1975April 8VoyageursMinnesota
1978November 10BadlandsSouth Dakota
November 10Theodore Roosevelt[10]North Dakota
1980March 5Channel IslandsCalifornia
June 28BiscayneFlorida
December 2Gates of the ArcticAlaska
December 2Glacier Bay
December 2Katmai
December 2Kenai Fjords
December 2Kobuk Valley
December 2Lake Clark
December 2Wrangell-St. Elias
1986October 27Great BasinNevada
1988October 31American SamoaAmerican Samoa
1992October 26Dry TortugasFlorida
1994October 31Death ValleyCalifornia, Nevada
October 31Joshua TreeCalifornia
October 4SaguaroArizona
1999October 21Black Canyon of the GunnisonColorado
2000October 11Cuyahoga ValleyOhio
2003November 10CongareeSouth Carolina
2004September 24Great Sand DunesColorado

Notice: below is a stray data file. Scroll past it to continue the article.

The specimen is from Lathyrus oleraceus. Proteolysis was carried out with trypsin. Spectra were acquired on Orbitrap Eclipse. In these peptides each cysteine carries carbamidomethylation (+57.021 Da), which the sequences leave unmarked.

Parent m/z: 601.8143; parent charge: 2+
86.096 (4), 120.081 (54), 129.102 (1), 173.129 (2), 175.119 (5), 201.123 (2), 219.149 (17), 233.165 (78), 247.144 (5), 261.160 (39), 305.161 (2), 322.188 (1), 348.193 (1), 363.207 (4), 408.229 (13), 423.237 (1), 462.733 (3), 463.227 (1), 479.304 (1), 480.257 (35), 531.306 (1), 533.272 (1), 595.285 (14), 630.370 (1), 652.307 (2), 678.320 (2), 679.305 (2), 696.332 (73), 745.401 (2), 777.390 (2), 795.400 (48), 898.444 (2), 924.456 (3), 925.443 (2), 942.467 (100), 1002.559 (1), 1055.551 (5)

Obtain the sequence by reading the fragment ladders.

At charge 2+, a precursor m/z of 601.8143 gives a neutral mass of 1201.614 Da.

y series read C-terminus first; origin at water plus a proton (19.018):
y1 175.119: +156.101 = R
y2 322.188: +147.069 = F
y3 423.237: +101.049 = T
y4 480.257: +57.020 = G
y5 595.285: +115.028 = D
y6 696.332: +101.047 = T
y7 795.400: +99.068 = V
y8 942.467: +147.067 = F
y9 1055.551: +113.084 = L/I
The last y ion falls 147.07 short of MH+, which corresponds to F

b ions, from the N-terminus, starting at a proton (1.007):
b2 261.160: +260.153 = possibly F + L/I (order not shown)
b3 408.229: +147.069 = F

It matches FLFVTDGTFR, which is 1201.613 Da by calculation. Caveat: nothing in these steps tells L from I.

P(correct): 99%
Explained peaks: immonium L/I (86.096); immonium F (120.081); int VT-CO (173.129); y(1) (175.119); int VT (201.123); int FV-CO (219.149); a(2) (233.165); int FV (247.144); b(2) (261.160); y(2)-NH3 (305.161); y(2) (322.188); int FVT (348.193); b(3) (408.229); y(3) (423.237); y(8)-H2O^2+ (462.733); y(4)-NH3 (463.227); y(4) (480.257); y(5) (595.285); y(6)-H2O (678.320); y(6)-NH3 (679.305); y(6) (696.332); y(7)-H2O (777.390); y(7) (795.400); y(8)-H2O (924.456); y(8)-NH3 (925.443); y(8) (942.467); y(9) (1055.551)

um outro conceito derivado deste o monumento nacional estrategia usada pelo presidente Theodor Roosevelt para contornar as dificuldades na criação dos parques e da própria manutençao, como o alargamento por parte de entidades apenas interessadas no desenvolvimento económico, usufruir dos recursos sem pensar no futuro
tal como este :
O caso Portugues:

das cerca de 12h de emissão, fiquei deslumbrando com algumas imagens, Ken Burns destaca-se pela utulização de imagens de arquivo, fazendo uma manipulaçao destas magsitral, por esse motivo essa tecnica é conhecida por Ken Burns Effect.... dessas imagens de arquivo ha fotografias fabulosas e obras de artistas plasticos como Chiura Obata, contudo partilho aqui imagens realizadas para esta série de documentarios que sao para mim autenticos wallpaper: